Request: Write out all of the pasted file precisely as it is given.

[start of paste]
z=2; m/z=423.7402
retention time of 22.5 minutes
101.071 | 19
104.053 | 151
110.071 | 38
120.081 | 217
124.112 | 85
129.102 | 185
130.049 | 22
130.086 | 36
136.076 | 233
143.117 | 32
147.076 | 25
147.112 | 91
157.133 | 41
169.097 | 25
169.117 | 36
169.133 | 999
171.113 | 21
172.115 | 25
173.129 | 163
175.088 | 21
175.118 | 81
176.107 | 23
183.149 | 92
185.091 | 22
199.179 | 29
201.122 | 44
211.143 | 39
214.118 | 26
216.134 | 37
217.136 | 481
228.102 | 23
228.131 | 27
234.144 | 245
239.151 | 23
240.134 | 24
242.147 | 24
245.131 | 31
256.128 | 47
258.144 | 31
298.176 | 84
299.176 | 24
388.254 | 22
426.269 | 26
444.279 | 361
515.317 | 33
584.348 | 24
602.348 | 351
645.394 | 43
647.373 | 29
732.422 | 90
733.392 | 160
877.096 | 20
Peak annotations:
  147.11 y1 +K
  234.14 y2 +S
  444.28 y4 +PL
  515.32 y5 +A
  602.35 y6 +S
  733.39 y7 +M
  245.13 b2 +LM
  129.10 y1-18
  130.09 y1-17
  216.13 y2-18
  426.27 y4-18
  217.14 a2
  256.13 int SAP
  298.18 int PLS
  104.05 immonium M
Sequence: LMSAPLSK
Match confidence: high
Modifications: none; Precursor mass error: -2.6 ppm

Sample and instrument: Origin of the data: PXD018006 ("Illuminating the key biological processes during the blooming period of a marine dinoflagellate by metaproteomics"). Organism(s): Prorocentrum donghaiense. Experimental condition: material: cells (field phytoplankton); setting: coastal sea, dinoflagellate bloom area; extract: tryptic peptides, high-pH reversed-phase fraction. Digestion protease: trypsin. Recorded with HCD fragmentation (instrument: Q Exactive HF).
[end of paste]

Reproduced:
z=2; m/z=423.7402
retention time of 22.5 minutes
101.071 | 19
104.053 | 151
110.071 | 38
120.081 | 217
124.112 | 85
129.102 | 185
130.049 | 22
130.086 | 36
136.076 | 233
143.117 | 32
147.076 | 25
147.112 | 91
157.133 | 41
169.097 | 25
169.117 | 36
169.133 | 999
171.113 | 21
172.115 | 25
173.129 | 163
175.088 | 21
175.118 | 81
176.107 | 23
183.149 | 92
185.091 | 22
199.179 | 29
201.122 | 44
211.143 | 39
214.118 | 26
216.134 | 37
217.136 | 481
228.102 | 23
228.131 | 27
234.144 | 245
239.151 | 23
240.134 | 24
242.147 | 24
245.131 | 31
256.128 | 47
258.144 | 31
298.176 | 84
299.176 | 24
388.254 | 22
426.269 | 26
444.279 | 361
515.317 | 33
584.348 | 24
602.348 | 351
645.394 | 43
647.373 | 29
732.422 | 90
733.392 | 160
877.096 | 20
Peak annotations:
  147.11 y1 +K
  234.14 y2 +S
  444.28 y4 +PL
  515.32 y5 +A
  602.35 y6 +S
  733.39 y7 +M
  245.13 b2 +LM
  129.10 y1-18
  130.09 y1-17
  216.13 y2-18
  426.27 y4-18
  217.14 a2
  256.13 int SAP
  298.18 int PLS
  104.05 immonium M
Sequence: LMSAPLSK
Match confidence: high
Modifications: none; Precursor mass error: -2.6 ppm

Sample and instrument: Origin of the data: PXD018006 ("Illuminating the key biological processes during the blooming period of a marine dinoflagellate by metaproteomics"). Organism(s): Prorocentrum donghaiense. Experimental condition: material: cells (field phytoplankton); setting: coastal sea, dinoflagellate bloom area; extract: tryptic peptides, high-pH reversed-phase fraction. Digestion protease: trypsin. Recorded with HCD fragmentation (instrument: Q Exactive HF).